When it comes to Mexican culture,
there are few words that raise more controversy than "naco" and "pocho."
"Naco" is a slang term often used
in Mexican Spanish to describe poorly-educated, bad-mannered people, regardless
of their economic and social status. "Pocho" is an American of Mexican descent,
considered by Mexicans to not be "Mexican" enough and by non-Mexicans of not
being fully "American."
Both terms are at the heart of Naco-Pocho,
a made-for-Web documentary by mun2, the Telemundo sister cable network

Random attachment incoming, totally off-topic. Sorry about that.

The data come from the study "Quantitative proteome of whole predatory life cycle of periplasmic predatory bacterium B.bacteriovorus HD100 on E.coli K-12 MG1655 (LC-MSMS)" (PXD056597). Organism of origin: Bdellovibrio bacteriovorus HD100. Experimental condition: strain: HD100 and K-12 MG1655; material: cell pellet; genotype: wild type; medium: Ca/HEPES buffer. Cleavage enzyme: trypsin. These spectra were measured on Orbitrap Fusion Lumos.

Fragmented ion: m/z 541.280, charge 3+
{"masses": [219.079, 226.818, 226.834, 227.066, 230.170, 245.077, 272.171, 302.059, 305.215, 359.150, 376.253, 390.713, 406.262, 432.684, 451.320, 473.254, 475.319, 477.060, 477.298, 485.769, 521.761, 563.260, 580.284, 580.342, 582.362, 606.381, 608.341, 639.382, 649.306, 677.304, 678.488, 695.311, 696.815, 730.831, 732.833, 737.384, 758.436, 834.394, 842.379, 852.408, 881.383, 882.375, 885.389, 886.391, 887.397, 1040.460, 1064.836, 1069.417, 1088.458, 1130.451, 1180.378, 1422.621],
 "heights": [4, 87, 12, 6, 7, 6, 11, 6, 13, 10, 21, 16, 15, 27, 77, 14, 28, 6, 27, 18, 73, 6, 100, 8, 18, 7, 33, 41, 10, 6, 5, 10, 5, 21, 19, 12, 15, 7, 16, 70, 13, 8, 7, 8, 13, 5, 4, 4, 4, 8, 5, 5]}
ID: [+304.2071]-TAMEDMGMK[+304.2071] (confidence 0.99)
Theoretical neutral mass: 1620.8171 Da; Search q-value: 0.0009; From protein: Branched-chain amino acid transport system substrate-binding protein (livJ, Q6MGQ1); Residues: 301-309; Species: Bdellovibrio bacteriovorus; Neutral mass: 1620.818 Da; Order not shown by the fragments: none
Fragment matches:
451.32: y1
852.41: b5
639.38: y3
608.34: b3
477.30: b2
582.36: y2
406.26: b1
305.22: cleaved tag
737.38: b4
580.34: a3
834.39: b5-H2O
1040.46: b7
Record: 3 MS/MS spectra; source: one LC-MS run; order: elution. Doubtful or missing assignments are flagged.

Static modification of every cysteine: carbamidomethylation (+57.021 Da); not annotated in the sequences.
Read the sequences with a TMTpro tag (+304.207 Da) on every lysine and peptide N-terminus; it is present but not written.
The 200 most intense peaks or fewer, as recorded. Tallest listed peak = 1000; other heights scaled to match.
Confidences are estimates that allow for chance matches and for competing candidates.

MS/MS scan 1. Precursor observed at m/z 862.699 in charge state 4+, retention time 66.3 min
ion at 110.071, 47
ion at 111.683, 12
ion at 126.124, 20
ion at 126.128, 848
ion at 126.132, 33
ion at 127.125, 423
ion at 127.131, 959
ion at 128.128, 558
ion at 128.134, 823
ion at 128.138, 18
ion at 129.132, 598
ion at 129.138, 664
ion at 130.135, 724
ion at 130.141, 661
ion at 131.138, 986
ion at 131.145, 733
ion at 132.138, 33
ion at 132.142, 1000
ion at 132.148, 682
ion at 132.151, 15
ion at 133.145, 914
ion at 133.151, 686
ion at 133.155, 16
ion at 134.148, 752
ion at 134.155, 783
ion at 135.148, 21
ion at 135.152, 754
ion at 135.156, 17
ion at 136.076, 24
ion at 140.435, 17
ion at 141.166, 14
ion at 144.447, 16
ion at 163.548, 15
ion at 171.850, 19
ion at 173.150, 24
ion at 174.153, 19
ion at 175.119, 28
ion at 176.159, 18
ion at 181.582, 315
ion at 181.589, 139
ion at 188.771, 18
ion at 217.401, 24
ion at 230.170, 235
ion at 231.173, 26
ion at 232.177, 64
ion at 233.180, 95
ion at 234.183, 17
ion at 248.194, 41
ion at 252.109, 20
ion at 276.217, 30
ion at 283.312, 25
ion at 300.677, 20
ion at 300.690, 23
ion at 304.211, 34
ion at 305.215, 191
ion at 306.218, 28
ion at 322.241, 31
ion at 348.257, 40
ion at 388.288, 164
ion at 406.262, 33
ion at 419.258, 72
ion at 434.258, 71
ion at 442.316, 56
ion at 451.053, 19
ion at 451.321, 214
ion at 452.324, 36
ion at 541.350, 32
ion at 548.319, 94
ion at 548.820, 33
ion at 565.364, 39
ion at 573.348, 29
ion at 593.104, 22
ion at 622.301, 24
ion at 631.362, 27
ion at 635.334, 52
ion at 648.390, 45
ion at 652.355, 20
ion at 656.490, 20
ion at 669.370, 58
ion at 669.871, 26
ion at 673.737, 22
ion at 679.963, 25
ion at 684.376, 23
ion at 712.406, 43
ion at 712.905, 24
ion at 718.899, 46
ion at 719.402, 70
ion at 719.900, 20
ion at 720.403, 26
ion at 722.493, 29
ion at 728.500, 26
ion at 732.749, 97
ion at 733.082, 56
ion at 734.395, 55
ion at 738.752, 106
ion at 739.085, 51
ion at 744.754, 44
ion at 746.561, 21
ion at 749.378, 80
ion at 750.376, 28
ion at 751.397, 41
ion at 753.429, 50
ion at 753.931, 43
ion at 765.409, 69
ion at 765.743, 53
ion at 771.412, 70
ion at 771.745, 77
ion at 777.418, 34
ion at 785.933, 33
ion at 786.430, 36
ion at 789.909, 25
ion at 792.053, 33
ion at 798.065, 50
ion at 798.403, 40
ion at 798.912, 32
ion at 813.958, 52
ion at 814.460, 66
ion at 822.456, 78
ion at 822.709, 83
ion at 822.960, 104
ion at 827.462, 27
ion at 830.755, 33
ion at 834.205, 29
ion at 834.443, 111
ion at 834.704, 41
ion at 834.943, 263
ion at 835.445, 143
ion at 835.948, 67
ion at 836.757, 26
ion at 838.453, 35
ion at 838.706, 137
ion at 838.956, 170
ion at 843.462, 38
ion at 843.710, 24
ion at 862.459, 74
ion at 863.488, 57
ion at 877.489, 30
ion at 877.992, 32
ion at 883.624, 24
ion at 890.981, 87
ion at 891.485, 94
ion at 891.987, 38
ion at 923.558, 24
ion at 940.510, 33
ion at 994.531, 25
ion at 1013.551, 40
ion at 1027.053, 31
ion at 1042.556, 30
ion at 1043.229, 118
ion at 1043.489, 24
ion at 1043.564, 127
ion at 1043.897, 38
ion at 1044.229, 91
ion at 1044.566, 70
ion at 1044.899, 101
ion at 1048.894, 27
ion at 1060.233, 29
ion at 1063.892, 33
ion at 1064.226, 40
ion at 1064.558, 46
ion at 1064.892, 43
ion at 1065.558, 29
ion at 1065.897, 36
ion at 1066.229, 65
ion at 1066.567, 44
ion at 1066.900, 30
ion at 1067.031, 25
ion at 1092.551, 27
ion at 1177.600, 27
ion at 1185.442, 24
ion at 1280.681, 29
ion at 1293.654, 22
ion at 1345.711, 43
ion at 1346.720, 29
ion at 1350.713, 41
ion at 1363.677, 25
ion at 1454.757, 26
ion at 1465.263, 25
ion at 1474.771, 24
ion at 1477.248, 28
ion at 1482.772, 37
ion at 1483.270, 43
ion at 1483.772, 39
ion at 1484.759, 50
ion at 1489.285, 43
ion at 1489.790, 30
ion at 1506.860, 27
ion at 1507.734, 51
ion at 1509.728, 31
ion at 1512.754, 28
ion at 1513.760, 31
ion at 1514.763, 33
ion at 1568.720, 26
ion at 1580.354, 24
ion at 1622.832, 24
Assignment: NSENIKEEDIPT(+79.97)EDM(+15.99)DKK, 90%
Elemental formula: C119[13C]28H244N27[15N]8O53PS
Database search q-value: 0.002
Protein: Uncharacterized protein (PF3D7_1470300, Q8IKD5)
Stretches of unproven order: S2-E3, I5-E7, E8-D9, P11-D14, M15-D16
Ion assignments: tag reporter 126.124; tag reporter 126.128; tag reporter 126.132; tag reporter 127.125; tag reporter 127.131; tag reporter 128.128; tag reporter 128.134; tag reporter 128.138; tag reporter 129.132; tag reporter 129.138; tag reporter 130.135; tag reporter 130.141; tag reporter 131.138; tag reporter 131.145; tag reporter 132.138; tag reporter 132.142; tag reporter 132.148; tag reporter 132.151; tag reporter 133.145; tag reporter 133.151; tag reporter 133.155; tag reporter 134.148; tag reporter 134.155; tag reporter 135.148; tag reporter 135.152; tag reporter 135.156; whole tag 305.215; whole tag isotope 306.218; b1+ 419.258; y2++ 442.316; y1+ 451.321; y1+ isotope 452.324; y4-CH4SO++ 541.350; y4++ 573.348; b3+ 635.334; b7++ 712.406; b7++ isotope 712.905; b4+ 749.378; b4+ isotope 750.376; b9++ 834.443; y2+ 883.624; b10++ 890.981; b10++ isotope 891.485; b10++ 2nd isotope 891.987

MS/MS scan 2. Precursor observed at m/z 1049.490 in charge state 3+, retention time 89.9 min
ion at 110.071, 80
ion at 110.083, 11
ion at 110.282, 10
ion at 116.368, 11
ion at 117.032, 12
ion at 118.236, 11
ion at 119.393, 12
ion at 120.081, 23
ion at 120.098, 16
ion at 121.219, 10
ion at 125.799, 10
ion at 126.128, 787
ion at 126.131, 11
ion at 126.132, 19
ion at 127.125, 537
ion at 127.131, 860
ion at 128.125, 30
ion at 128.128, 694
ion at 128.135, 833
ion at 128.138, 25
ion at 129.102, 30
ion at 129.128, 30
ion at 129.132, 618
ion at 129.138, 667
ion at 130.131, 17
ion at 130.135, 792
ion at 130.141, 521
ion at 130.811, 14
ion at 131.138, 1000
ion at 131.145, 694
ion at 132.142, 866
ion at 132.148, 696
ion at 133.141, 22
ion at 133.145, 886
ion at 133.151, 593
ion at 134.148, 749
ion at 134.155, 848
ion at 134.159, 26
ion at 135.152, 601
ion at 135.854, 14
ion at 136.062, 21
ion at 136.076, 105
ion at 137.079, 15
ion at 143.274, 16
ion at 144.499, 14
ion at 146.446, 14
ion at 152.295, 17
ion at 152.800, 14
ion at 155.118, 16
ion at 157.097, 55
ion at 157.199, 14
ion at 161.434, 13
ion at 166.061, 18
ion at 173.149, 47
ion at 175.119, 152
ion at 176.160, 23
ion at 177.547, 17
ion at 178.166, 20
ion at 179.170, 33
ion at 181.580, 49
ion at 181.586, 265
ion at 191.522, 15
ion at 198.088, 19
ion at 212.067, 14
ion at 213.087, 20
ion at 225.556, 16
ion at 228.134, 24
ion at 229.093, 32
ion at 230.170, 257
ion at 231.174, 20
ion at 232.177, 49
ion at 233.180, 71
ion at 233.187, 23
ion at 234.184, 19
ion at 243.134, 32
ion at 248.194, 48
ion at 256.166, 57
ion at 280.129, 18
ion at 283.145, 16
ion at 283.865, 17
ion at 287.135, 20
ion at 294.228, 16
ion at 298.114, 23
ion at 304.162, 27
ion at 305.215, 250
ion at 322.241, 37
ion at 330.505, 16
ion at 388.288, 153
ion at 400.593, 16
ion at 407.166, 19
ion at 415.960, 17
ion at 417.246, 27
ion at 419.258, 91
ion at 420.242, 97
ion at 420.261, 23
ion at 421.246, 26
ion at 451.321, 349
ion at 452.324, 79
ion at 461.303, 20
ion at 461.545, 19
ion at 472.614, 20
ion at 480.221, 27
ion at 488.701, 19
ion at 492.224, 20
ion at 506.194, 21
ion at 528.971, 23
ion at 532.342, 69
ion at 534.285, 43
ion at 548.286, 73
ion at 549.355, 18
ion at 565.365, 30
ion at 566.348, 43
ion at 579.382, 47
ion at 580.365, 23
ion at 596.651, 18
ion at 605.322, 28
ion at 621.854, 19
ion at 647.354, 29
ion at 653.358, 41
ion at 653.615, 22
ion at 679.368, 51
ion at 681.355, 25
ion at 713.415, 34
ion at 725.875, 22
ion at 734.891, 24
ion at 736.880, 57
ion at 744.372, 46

targeting 18-to-34-year old bilingual Hispanics.
The documentary, which also
touches on the culture behind pochos, features interviews with some of
Mexico's most famous celebrities, including Luis de Alba, Gloria Trevi and
Jenni Rivera. It also turns to scholars, business owners and music producers,
including cartoonist Lalo Alcaraz and writer/editor Gustavo Arellano, founder
of the syndicated column Ask a Mexican.
Though the series was produced
for the Web, a mun2 spokeswoman said the digital documentaries will eventually air
on the cable network. Each year, the network's online team produces at least
two such documentaries in-house.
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